3 Steps Towards Becoming a Data-Driven B2B Marketer [Ebook]
What does it mean to be a data-driven marketer? How do you even get started? Everyone talks about the importance of tracking data and making decisions based on it, but no one tells you how to do it and what a data-driven marketing organization looks like.
First, let’s talk about data. Clean and accurate data is always top-of-mind for B2B marketers because without it, your demand generation team can’t send relevant content to leads and your sales team can’t tailor their conversations with leads during each step of the buyer’s journey. Here at Marketo, the marketing operations team owns all things data–cleaning our lead database, appending data from 3rd party sources, and segmenting our data. However, this data is not limited to who our leads are. It’s just as essential for us to understand what they’re doing.
Marketing automation is a powerful platform because you can architect it to start tracking what your leads are doing through each stage of the buyer’s journey. This is actually where reporting becomes exciting and the data becomes actionable. But what actions should you take?
In this blog, I’ll walk you through three steps to becoming a data-driven marketer to go from data to insights:
1. Understand Your Buyer’s Journey
Putting together a framework to understand your buyer’s journey is crucial for understanding how your marketing efforts can drive more leads to purchase and ultimately increase ROI. The often quoted statistic from Forrester Research’s 2015 report, “Don’t Let Muddled Messaging Compromise Customer Experience,” that as much as 90% of a buyer’s journey is self-directed is unequivocally true. Examining each engagement your prospects make can help you figure out what specific actions your leads are taking to progress forward in the funnel.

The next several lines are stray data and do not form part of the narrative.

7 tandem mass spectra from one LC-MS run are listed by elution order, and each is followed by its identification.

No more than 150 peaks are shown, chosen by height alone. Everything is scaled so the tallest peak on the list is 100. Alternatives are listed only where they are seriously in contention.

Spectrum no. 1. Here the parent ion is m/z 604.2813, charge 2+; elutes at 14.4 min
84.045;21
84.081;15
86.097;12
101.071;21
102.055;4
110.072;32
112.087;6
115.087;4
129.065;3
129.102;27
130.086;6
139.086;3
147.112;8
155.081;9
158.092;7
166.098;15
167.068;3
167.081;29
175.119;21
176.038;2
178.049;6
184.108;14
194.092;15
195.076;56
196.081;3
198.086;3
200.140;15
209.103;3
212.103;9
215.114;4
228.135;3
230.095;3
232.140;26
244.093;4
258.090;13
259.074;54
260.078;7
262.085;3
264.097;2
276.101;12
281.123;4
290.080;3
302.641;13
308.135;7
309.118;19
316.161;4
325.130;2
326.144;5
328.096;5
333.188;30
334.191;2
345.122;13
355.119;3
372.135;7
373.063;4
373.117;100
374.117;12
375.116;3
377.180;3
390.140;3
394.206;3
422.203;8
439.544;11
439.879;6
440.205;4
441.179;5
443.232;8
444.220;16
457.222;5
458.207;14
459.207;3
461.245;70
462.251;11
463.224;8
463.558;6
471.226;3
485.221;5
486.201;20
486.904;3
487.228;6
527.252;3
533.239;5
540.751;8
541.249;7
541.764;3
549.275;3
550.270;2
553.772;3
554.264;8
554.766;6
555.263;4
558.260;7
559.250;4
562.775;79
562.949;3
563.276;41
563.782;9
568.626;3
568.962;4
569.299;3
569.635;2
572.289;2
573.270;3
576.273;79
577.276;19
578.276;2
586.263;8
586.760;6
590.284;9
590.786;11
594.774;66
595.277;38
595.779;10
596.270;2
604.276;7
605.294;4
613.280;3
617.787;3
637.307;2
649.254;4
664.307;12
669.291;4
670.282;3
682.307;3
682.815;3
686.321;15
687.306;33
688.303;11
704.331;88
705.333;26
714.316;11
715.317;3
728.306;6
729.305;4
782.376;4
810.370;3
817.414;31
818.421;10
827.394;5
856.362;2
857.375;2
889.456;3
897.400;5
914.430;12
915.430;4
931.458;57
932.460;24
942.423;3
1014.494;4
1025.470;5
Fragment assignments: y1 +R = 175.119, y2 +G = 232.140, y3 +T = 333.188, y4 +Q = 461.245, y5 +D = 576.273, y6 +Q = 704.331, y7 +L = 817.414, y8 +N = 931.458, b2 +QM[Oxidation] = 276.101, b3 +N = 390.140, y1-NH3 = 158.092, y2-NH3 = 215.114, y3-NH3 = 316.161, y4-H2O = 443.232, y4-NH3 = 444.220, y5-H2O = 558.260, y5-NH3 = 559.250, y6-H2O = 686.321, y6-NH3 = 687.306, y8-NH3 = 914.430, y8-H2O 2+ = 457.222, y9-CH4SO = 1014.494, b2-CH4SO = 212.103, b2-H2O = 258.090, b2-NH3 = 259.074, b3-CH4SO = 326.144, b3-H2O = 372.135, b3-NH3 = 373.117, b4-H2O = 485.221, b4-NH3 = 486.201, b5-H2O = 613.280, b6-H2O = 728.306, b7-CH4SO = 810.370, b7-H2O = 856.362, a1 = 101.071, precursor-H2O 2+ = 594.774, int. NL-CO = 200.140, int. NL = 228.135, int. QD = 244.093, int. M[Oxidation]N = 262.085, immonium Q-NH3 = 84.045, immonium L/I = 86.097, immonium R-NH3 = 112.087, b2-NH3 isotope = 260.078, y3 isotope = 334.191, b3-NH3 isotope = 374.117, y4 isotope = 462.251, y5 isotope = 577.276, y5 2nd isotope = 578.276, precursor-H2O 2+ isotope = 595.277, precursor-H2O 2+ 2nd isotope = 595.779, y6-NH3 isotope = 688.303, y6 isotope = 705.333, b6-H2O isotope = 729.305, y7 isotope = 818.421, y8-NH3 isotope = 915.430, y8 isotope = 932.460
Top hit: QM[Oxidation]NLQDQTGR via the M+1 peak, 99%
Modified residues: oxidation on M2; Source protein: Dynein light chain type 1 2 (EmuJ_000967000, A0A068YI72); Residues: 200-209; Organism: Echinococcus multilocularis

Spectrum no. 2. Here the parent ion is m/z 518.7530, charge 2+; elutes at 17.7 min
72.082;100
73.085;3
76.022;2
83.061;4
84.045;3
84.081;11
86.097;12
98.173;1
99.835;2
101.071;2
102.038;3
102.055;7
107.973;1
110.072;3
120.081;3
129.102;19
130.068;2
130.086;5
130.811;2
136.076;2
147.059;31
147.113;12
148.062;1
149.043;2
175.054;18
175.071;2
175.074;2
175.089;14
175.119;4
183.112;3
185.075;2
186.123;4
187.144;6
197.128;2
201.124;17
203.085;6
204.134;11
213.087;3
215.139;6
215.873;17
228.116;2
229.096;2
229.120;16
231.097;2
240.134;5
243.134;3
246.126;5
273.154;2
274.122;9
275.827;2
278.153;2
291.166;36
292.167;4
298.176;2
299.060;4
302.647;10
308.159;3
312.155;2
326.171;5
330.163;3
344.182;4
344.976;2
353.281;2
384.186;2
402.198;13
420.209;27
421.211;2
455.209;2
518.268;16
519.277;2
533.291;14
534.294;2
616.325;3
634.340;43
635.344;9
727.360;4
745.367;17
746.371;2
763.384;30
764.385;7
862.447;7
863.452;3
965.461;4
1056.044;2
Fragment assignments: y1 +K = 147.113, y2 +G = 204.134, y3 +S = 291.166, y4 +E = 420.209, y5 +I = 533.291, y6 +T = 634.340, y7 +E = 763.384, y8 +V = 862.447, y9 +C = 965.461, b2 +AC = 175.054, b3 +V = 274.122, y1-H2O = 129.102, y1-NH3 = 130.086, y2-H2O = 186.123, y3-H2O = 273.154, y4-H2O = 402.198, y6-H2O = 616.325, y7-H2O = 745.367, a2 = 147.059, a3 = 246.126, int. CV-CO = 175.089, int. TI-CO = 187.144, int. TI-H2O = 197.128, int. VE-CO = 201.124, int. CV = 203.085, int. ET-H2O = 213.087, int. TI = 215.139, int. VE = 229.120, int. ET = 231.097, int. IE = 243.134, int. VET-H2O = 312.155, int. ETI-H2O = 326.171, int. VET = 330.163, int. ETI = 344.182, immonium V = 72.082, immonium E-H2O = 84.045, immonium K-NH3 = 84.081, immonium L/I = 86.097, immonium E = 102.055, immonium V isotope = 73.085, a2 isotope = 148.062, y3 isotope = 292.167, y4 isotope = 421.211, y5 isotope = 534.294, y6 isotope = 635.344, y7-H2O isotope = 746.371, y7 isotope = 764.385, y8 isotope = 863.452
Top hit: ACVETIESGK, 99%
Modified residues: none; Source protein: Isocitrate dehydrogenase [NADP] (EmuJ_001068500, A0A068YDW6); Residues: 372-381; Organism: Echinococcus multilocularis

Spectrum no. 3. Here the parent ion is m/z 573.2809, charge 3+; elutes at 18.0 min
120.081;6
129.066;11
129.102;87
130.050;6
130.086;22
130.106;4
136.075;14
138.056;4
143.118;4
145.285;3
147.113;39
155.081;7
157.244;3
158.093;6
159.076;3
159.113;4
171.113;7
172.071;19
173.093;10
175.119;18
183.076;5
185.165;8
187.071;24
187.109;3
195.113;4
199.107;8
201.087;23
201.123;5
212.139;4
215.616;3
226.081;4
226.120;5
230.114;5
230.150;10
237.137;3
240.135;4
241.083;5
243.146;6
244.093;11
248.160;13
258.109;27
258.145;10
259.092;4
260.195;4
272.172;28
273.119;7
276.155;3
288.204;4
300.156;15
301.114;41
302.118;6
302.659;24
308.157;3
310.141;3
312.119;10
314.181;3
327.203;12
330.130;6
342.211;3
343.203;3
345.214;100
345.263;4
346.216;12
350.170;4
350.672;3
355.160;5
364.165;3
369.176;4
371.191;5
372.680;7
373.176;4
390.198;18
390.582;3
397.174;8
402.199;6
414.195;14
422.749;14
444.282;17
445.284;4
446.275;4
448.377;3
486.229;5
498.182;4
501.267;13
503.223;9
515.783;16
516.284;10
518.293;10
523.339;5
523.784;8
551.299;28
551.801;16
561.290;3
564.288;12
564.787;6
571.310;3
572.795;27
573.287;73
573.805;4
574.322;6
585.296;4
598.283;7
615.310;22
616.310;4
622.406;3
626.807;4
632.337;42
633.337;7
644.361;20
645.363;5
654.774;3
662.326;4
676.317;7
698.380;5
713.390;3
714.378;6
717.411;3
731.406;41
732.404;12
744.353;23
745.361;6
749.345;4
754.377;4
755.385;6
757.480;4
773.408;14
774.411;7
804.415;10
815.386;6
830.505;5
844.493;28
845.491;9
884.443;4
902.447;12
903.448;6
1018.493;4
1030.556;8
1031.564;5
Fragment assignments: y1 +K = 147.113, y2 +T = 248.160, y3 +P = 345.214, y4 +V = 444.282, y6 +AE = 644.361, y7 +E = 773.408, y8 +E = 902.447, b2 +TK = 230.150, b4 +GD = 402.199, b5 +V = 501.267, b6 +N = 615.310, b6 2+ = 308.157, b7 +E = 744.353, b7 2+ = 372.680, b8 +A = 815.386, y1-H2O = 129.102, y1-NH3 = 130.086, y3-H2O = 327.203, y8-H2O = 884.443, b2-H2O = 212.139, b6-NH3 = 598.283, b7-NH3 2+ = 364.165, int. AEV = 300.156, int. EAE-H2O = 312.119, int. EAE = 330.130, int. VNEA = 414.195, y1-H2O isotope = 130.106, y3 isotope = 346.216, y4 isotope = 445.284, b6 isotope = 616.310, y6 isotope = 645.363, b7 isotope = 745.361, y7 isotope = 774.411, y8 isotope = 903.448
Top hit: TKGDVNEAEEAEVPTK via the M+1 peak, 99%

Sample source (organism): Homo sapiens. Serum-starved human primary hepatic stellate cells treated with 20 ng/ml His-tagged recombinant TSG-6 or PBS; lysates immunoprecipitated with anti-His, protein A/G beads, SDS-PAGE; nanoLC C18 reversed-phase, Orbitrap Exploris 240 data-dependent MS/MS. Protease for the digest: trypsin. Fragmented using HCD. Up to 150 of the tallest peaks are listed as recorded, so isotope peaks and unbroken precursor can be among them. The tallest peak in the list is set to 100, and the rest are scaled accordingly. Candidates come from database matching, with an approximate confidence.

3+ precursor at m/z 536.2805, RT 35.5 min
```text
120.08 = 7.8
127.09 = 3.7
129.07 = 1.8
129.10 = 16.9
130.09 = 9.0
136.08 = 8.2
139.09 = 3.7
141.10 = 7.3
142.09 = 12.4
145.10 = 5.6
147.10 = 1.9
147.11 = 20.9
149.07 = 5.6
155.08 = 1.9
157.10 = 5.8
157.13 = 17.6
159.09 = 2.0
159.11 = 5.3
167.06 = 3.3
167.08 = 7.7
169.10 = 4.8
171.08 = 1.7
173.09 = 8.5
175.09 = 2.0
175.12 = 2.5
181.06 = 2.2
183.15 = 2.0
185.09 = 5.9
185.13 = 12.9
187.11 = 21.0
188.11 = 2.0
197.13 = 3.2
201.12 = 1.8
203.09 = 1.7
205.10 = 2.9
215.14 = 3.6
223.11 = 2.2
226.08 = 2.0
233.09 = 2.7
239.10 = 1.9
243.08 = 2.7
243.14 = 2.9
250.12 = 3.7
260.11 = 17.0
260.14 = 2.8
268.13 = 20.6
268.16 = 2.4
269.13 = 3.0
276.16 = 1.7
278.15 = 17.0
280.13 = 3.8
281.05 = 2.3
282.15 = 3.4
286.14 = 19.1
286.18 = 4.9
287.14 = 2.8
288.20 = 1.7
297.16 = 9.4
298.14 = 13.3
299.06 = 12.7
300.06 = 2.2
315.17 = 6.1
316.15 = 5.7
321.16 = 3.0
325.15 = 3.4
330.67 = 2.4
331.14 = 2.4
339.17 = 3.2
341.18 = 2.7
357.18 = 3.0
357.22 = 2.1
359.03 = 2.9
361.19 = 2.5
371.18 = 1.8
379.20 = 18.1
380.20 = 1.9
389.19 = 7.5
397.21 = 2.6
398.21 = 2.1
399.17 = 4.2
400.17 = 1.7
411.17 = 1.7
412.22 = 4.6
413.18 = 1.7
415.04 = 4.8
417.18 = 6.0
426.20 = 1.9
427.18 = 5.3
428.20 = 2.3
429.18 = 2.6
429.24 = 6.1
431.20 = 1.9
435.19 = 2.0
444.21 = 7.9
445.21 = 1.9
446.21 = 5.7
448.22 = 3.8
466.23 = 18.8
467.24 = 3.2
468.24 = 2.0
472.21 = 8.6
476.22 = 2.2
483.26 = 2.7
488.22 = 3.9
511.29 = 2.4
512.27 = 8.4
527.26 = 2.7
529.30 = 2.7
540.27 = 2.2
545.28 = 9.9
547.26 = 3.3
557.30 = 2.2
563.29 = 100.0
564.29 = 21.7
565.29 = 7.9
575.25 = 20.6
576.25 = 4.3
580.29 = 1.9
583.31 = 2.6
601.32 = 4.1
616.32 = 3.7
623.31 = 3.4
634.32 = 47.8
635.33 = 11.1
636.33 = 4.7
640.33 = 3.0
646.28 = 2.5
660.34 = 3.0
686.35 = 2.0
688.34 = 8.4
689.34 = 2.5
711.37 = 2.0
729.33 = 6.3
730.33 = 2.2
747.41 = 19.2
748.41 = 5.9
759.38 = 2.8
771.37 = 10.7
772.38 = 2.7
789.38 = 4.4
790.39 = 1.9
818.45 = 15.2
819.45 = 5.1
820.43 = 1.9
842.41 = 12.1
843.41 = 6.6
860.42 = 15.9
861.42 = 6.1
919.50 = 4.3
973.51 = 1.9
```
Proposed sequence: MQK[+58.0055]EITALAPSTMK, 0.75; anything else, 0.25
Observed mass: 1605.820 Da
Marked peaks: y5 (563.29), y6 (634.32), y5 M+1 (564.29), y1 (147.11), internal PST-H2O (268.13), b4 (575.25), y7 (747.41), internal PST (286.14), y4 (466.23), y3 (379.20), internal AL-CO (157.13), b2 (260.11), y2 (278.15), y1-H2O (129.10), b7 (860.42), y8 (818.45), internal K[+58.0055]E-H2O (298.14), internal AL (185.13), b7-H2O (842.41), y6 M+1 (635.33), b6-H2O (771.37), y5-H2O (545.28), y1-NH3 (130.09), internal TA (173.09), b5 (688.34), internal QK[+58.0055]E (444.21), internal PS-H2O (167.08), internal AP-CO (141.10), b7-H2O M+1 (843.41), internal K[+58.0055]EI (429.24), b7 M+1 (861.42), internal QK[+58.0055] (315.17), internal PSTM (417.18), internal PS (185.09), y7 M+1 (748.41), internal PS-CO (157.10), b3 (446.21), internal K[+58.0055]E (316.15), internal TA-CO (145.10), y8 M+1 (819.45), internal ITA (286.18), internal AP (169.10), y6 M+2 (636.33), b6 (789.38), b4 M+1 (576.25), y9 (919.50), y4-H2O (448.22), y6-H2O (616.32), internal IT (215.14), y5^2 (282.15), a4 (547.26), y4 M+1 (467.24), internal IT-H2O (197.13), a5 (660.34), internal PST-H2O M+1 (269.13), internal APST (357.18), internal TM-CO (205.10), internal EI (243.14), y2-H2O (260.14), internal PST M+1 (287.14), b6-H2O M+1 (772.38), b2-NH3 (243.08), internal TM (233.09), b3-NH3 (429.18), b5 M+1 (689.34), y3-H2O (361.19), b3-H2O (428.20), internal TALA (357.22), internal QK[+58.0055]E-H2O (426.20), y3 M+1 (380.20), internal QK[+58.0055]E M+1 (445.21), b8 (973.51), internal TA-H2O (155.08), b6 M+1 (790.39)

The first task is to meet with your sales team and map out what your company’s revenue model looks like. A revenue model is essentially an internal version of your buyer’s journey, starting from when a lead first becomes aware of your business to after they become a customer and beyond. While a buyer’s journey is self-directed, clearly defining each stage helps power the health of your marketing funnel.
In most B2B organizations, marketing is responsible for driving new names and nurturing leads, then passing marketing qualified leads to the sales team, and sales needs to be able to follow up on the leads in a predetermined amount of time. This means the handoff needs to be clear and the rules of engagement well-established between the two teams. Here are some questions you’ll want to consider:
- What is the criteria for a marketing qualified lead (MQL)?
- How should sales handle leads that are not ready to buy?
- Are the steps in the buyer’s journey an accurate reflection of the progression towards a purchase?
If you’re just starting out, keep the steps simple and straightforward. Establish rules that move a lead from one journey stage to the next and socialize these steps with both the marketing and sales teams. Here’s a sample buyer’s journey:
Once you have your buyer’s journey mapped out, the next task is to model it into your marketing automation platform. At Marketo, we set up two revenue modelers to track the buyer’s journey; one is used to track our new prospects and the other tracks the movements of our existing customer base. The reason for this distinction is because the campaigns that you run for new business acquisition are most likely different than the campaigns you run for customer advocacy and retention, and you’ll want to run metrics across the modelers individually for the two groups. Distinct models are useful for any time you want to understand different buyer journeys. For example, we set up a modeler for understanding lead flow through our nurture campaigns.